I am reading this paper(Stock market forecasting using hidden Markov model: a new approach) and get confused about how they predict the next day's close price. Below is what the authors say about how to implement the hmm:

Using the trained HMM, likelihood value for
current day’s dataset is calculated. For example, say the
likelihood value for the day is ‘ , then from the past
dataset using the HMM we locate those instances that
would produce the same ‘  or nearest to the ‘ likelihood
value. That is we locate the past day(s) where the stock
behaviour is similar to that of the current day. Assuming
that the next day’s stock price should follow about the
same past data pattern, from the located past day(s) we
simply calculate the difference of that day’s closing price
and next to that day’s closing price. Thus the next day’s
stock closing price forecast is established by adding the
above difference to the current day’s closing price.

I just begin learning the hmm and know that in a hidden markov model, we have hidden states and observation states. So in order to train a hmm model, one needs to specify what is the hidden states and what is the observation state.But in their paper, I did not quite get what they use as the hidden states and observation to train the model. Besides, they mention a likelihood value which I do not understand. So my questions are: in this paper

1.what are the hidden states and what are the observation states.

2.what is the likelihood value and how to calculate it.



I cannot seem to find that article for free, so here is a more generalized answer.

1.what are the hidden states and what are the observation states.

The hidden states are said to be that of an unobserved parameter process following the Markov property. The observation states are generated by the hidden parameter process. The parameter process changes or switches to different sets of parameters depending only on the previous state.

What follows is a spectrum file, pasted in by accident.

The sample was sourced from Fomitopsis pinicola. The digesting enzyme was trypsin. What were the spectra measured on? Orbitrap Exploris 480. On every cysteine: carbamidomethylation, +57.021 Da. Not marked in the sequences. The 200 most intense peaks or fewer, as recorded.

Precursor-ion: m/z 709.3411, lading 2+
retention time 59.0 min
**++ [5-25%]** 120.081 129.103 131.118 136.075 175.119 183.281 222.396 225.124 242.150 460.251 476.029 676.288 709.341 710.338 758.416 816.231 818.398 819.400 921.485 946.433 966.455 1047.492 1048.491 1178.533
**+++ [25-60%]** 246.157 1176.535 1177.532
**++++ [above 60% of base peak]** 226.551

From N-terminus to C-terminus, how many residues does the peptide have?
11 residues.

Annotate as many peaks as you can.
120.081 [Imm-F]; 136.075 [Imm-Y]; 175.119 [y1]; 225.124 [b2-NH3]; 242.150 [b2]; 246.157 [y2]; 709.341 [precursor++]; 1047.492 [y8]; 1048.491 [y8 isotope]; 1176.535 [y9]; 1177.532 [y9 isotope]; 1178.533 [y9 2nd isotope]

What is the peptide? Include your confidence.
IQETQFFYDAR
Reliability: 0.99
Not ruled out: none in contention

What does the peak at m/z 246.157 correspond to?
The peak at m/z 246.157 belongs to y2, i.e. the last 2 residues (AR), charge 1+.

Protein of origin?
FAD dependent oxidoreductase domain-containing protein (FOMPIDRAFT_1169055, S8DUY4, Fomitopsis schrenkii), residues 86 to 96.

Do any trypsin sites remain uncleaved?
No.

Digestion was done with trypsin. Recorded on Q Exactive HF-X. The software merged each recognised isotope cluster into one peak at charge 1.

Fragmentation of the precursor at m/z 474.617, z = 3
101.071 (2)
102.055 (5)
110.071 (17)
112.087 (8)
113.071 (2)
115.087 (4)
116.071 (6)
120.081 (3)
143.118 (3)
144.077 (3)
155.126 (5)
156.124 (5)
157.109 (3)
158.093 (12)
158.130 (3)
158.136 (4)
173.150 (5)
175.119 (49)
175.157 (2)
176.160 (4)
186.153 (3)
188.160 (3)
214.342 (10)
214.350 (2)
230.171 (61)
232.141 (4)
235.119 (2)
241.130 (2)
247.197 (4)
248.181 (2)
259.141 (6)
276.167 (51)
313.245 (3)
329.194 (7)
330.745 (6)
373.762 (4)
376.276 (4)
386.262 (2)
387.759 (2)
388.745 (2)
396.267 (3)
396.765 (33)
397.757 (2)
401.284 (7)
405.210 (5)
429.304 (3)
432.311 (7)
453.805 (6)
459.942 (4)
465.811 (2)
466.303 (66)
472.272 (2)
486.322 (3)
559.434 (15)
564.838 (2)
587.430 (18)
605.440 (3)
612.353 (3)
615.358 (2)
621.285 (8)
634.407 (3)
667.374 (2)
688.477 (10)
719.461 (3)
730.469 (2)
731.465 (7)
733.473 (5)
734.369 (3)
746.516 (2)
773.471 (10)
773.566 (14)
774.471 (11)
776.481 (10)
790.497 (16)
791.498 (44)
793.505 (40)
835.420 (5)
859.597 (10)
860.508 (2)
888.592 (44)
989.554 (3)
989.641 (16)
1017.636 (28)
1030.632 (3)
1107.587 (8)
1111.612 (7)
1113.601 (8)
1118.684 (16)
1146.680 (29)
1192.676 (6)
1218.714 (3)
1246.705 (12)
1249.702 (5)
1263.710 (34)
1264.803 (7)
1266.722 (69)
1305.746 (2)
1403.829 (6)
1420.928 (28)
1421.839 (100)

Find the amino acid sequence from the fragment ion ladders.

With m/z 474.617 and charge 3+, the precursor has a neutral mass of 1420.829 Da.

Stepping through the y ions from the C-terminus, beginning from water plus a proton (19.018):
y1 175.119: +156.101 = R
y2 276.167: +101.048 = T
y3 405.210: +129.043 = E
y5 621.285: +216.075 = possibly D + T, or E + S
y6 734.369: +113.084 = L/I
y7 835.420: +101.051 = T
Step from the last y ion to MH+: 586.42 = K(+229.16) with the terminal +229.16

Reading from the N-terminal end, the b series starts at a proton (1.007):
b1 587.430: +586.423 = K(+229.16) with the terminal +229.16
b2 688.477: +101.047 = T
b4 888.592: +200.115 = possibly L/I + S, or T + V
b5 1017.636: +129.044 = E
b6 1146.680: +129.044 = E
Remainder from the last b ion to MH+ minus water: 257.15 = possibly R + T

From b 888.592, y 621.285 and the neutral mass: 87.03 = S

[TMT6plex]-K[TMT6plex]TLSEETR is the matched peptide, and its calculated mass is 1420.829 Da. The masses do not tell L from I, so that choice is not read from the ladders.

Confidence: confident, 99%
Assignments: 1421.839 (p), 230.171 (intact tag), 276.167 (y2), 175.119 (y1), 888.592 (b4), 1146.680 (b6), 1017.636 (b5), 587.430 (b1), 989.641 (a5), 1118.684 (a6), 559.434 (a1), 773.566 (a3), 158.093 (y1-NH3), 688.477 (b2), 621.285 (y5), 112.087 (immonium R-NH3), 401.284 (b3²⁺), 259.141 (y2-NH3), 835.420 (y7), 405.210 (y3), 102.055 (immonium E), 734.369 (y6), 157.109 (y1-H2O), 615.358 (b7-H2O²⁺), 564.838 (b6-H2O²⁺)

In other words, there is a hidden parameter process that you cannot observe. It is a random process governing which of the m different sets of parameters is generating the observed data.

2.what is the likelihood value and how to calculate it.

After making assumptions about the number, m, and types of underlying distributions, we have to multiply the initial distribution of the hidden states, $\delta$, by the probability of each observation, $P(x_T)$, and the transition probability matrix, $\Gamma$, (whose rows sum to 1 and tell us the probability of transitioning from one state to another).

Note that $P(x_T)$ is an m x m diagonal matrix where the elements are the probability of observing x from each of m underlying distributions.

The likelihood is given by:

$L_T = \delta P(x_1) \Gamma P(x_2) ... \Gamma P(x_T) 1^T$

The goal is to find the values for $\delta$, $\Gamma$, and the parameters of the m distributions which maximize $L_T$. This is non trivial. As an alternative to numerically maximizing the likelihood, you can also estimate these parameters using Bayesian inference. See the following for more details and computational considerations:

Zucchini, Walter. Hidden Markov Models for Time Series: An Introduction Using R, 1st Edition. CRC Press, 04/2009. VitalSource Bookshelf Online.

See the R package HiddenMarkov for discrete time, continuous space models and the package HMM for discrete time, discrete space models. In other words, use HiddenMarkov if you believe the distributions generating the parameters are continuous (probability density functions), and use HMM if you believe the distributions are discrete (probability mass functions).

I might add that another calculation of great interest form these models is one which estimates the most likely sequence of states given the parameters above, this is know as the Viterbi algorithm and is implemented in both of the R packages mentioned above.

  • $\begingroup$ Hi ian mcdavid, welcome to Quant.SE! Thank you for your contribution. $\endgroup$ – Bob Jansen Oct 19 '15 at 12:57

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